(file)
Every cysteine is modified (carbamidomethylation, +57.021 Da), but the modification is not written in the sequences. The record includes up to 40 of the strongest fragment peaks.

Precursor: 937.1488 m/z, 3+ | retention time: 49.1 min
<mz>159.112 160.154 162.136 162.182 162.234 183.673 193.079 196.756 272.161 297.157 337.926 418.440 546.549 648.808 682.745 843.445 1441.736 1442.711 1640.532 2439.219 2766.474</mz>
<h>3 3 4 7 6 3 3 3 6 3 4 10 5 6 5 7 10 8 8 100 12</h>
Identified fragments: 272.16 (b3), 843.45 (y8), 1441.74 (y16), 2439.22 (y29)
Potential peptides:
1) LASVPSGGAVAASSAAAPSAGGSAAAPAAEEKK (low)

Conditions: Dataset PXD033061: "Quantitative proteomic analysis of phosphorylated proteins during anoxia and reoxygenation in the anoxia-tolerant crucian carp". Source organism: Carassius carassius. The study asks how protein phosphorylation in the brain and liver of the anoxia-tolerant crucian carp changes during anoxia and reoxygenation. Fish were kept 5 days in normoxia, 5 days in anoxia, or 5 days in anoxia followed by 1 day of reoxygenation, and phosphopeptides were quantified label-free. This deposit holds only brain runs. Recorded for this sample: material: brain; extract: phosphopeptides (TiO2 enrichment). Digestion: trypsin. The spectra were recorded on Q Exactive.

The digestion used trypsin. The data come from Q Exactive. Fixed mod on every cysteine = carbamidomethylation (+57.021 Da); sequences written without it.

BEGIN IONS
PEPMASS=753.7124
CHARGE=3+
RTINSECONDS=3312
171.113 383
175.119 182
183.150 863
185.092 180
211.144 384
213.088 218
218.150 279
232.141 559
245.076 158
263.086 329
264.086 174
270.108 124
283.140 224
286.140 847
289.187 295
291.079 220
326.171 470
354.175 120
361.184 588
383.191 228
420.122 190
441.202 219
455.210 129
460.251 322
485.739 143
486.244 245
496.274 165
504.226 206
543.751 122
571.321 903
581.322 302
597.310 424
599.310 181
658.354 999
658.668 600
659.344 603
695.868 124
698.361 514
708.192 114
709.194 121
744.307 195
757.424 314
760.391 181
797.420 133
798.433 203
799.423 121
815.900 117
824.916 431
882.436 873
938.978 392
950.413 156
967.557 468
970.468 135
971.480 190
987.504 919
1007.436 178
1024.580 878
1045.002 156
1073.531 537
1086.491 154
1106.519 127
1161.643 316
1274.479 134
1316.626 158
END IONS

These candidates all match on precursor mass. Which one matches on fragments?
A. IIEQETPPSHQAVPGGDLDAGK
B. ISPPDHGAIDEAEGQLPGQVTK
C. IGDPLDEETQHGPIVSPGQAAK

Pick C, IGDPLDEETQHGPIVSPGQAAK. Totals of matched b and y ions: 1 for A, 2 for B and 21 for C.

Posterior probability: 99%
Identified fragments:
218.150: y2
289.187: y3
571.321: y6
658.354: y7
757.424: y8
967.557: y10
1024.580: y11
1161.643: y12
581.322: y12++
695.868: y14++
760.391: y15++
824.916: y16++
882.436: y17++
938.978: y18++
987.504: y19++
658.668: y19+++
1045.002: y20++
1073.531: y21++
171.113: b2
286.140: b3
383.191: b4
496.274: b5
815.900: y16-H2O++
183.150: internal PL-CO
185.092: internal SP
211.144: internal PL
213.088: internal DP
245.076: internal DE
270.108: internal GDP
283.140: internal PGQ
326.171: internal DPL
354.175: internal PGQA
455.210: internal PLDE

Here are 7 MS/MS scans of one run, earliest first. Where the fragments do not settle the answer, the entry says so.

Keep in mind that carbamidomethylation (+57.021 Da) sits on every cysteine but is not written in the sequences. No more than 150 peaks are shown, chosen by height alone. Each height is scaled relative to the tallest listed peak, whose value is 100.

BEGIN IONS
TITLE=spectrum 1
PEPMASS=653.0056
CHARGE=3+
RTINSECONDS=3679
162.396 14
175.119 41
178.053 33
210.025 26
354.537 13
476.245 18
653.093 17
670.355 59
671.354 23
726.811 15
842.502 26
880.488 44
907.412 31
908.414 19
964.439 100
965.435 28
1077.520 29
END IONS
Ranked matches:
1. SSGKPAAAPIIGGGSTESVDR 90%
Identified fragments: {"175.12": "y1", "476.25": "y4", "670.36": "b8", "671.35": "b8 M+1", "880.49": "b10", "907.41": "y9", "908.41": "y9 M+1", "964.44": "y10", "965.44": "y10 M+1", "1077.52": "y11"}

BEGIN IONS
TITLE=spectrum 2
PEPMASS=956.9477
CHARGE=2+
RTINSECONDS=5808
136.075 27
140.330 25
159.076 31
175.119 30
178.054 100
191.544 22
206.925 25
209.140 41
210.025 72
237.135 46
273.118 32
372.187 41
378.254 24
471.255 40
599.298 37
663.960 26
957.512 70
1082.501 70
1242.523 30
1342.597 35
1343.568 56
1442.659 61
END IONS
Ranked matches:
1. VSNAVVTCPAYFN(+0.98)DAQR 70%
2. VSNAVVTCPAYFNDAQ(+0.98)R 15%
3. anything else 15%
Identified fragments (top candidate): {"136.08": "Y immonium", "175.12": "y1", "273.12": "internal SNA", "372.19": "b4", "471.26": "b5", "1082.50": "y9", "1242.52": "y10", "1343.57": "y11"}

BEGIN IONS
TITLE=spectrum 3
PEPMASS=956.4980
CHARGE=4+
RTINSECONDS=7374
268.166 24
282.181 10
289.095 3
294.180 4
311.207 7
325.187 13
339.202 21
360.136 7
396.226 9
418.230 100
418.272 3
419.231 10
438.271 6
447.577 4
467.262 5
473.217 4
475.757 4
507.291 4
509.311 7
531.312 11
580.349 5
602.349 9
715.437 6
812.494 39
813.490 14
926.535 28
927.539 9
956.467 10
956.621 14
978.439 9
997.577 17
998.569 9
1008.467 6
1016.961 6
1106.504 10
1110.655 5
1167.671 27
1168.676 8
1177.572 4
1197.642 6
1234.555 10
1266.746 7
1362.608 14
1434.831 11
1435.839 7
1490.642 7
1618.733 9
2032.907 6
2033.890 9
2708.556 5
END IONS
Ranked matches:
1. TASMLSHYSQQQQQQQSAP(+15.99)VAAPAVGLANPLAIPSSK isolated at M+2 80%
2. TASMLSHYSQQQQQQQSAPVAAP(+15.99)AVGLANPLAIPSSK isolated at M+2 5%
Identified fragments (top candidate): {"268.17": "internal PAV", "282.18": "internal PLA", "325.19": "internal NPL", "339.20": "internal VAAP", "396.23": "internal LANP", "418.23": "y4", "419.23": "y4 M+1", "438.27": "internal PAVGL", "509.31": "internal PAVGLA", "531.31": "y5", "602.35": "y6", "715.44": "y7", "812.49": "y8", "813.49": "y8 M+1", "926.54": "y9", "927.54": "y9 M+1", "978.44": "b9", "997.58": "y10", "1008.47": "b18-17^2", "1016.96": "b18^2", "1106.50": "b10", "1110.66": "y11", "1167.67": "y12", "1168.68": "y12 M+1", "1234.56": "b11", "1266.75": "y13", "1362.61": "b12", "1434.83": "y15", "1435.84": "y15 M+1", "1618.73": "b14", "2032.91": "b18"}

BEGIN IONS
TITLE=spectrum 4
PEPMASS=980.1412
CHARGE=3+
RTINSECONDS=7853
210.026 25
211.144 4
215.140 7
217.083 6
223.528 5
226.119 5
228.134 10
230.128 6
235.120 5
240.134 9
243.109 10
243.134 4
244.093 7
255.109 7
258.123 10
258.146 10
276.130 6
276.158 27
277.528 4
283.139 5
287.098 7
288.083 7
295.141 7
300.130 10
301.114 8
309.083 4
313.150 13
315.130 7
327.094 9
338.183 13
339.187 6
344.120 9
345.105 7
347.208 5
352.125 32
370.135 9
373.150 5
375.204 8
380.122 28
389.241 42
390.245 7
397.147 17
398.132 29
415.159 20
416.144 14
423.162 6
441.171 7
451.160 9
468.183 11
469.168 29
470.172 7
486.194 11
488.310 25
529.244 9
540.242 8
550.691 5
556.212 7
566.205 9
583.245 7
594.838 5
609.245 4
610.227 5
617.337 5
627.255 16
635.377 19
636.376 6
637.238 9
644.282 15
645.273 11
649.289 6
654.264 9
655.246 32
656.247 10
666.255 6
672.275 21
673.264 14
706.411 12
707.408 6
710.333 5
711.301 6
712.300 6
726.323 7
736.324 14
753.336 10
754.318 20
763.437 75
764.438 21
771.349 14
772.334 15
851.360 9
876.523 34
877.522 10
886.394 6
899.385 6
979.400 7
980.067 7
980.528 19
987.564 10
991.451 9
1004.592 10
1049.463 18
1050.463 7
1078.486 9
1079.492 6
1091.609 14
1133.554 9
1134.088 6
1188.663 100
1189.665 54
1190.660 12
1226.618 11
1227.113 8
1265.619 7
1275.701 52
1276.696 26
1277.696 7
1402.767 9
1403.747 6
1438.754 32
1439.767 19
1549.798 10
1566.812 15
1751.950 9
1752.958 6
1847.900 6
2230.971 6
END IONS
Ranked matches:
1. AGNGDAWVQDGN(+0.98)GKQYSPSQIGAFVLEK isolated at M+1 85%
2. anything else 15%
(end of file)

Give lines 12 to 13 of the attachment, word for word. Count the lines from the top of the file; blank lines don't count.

CHARGE=3+
RTINSECONDS=3312